You don’t go to see a pantomime without expecting some kidding around and Peter Pan at Milton Keynes Theatre is guaranteed to bring out the child in everyone.
This year’s Yuletide extravaganza is an awfully big adventure that gives the tale of the boy who refuses to grow up a swashbuckling new lease of life.
Excitement was in the air when I attended a marvellous matinee performance on Friday. With Christmas Day itself less than a week away, youngsters from local schools – including Deanshanger Primary, Springfield Lower and Woodland Middle – were ending the term in seasonal style with a festive theatre visit.
Pantomime is probably one of the first experiences that most children have of the theatre. Going by the wide smiles and screams of delight (as every juvenile in the auditorium joined in with rounds of “he’s behind you”), the next generation of theatre-goers are well and truly hooked!
DO NOT MISS ‘THE CHRISTMAS PARTY’
The tree may not be up quite yet but now we have entered November there is a definite sense that Christmas – and the Christmas party – is not too far away. The shops are full of decorations and gifts; festive functions are being planned; and, more importantly, author Carole Matthews has a brand new seasonal paperback out.
The Christmas Party is Carole’s 25th novel and she has marked this impressive milestone by producing yet another warm, witty and wonderful story. Despite having penned so many unique and unputdownable tales, it seems that there is no shortage of ideas in this lovely lady’s imagination.
Drawing on inspiration from her own attendance as a guest at corporate Yuletide shindigs, Carole has created a cast of memorable and believable characters associated with the Milton Keynes office of a fictional oil company.
The book is set over just a few days: the day of the Christmas party, Christmas Eve and Christmas Day. This may seem an exceptionally short timespan but it works very well and an awful lot of action is deftly packed into the narrative.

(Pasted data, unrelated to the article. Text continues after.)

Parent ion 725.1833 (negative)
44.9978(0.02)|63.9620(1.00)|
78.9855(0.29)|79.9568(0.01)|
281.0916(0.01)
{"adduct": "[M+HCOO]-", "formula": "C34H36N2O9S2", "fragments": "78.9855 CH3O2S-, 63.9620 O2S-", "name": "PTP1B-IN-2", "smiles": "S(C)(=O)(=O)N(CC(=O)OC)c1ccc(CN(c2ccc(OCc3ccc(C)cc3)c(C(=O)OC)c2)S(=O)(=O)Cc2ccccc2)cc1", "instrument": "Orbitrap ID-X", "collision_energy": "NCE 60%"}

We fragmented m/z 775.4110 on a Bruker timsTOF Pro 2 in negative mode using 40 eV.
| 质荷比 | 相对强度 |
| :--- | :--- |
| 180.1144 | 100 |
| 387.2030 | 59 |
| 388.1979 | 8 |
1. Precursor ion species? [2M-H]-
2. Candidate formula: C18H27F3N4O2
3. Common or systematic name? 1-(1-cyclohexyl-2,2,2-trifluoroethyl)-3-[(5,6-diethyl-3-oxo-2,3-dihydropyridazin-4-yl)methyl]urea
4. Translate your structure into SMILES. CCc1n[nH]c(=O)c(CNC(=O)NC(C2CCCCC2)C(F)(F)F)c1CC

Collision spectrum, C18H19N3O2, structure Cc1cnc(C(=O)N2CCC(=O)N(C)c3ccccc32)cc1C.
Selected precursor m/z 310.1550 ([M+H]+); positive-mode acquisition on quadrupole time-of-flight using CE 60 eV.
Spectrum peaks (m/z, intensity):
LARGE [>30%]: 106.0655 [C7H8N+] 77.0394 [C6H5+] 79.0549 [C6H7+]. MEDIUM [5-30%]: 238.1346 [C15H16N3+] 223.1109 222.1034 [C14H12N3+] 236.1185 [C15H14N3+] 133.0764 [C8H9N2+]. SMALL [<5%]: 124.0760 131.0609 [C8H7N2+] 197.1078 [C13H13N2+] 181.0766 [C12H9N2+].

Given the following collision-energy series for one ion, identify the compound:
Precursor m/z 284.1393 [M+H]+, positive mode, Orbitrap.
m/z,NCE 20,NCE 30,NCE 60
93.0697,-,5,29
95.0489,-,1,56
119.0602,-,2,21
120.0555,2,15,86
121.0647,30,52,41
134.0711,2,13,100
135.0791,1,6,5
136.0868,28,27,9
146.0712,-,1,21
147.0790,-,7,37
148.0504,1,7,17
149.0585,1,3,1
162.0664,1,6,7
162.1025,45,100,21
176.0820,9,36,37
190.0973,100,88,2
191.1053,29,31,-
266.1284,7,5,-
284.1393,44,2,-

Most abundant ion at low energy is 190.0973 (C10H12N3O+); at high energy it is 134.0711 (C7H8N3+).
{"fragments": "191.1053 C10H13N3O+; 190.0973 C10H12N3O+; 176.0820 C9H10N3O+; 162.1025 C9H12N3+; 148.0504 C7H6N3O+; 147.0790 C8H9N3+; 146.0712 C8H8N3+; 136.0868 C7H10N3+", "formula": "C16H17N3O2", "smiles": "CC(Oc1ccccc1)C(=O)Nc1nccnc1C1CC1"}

Through Carole’s usual lively prose, readers are introduced to various Fossil Oil employees and their other halves. With little preamble, we soon delve into their personal lives and are privy to the secrets – both romantic and professional – that make this Christmas party a night to remember for all concerned.
“I suppose it’s like the ticking crocodile, isn’t it?
Time is chasing after all of us.” (J.M. Barrie, Peter Pan)
Family favourite Peter Pan is the pantomime that will be sprinkling fairy dust over audiences at Milton Keynes Theatre this Christmas.
This year is flying by and there is no greater indication that Christmas is just around the corner than the press call for the official launch of Milton Keynes Theatre’s annual pantomime.
Family favourite Peter Pan will be spreading festive cheer this year and the performers seem just as enchanted by the magic of panto as the theatregoers who flock to see them in action.
Lots of dance on television makes for a cracker of a Christmas
Christmas makes its presence felt as soon as the BBC’s Strictly Come Dancing waltzes onto our television screens. When the sequin-covered participants take their first tentative steps onto the dance floor, I just know that the final quarter of the year will whizz by and, shortly, the winner will be lifting the coveted glitterball trophy, before the nation frantically finishes decking the halls.
Pantomime season means flocks of families visit the theatre for some festive cheer, while traditional productions of The Nutcracker (on stage and on screen) attract balletomanes and newcomers alike.
But, once cosseted in our homes for the celebratory period (whether just for the big day itself, or for an extended break), it is more often than not the television that we rely on for entertainment. Dance fans were spoilt for choice with plenty of telly treats this Christmas. If this time of year is all about indulging in what you enjoy, I certainly fulfilled the brief when it came to setting time aside to view some gorgeous productions.
Alina Somova in The Mariinsky Ballet’s 2011 production of The Nutcracker (photo by Valentin Baranovsky, sourced from SpectiCast.com)